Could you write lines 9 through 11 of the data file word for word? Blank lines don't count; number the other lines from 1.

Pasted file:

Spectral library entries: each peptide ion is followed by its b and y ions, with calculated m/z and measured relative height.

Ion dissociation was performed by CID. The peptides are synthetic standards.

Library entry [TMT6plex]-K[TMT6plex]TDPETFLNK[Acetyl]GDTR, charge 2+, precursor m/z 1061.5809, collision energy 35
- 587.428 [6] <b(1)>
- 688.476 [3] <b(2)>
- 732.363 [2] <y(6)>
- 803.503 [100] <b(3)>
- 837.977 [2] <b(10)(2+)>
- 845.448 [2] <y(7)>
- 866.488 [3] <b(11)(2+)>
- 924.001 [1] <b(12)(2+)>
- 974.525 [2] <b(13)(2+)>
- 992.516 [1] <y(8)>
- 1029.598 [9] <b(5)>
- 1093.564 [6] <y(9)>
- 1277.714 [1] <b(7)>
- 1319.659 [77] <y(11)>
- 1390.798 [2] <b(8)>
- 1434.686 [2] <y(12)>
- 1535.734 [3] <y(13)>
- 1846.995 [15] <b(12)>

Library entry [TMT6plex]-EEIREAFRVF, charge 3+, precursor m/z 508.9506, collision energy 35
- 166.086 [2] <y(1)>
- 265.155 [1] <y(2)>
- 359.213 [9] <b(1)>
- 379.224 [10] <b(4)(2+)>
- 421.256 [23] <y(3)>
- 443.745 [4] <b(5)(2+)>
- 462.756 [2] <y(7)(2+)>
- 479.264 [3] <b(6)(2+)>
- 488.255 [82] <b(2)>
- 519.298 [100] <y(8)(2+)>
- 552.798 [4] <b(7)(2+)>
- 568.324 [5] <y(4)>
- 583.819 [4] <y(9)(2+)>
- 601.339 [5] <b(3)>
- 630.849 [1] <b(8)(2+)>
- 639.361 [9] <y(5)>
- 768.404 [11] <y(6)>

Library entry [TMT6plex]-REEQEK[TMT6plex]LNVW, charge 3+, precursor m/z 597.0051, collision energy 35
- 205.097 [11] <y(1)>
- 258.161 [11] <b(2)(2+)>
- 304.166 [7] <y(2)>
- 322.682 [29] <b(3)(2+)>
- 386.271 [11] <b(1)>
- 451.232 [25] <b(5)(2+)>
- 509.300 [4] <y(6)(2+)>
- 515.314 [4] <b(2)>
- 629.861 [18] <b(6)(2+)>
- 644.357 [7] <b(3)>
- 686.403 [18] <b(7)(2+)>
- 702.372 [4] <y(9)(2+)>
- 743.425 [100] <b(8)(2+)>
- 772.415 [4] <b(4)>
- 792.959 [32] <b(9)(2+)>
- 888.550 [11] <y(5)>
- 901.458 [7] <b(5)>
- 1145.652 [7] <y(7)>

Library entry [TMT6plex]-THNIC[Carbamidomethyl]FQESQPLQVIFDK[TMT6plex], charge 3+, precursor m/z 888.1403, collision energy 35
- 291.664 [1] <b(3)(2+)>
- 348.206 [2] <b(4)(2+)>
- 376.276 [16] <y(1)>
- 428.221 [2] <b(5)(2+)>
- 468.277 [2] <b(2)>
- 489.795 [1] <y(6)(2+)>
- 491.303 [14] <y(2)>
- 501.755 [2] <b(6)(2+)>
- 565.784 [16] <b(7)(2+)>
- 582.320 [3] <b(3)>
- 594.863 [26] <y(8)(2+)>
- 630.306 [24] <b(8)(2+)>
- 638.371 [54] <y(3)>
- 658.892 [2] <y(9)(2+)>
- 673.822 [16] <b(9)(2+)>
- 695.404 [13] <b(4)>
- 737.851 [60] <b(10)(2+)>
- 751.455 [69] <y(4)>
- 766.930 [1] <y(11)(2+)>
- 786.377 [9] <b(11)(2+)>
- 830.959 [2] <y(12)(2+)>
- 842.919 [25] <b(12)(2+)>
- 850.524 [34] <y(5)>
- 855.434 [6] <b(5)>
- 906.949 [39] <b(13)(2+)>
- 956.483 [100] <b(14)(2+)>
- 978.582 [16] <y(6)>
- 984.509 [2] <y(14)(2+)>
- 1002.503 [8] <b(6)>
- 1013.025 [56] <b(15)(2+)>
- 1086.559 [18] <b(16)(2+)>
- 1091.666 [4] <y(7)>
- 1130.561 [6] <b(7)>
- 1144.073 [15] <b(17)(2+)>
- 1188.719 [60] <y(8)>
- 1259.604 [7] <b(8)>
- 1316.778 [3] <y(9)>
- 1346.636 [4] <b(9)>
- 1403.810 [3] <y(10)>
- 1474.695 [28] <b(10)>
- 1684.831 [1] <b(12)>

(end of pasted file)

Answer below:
- 845.448 [2] <y(7)>
- 866.488 [3] <b(11)(2+)>
- 924.001 [1] <b(12)(2+)>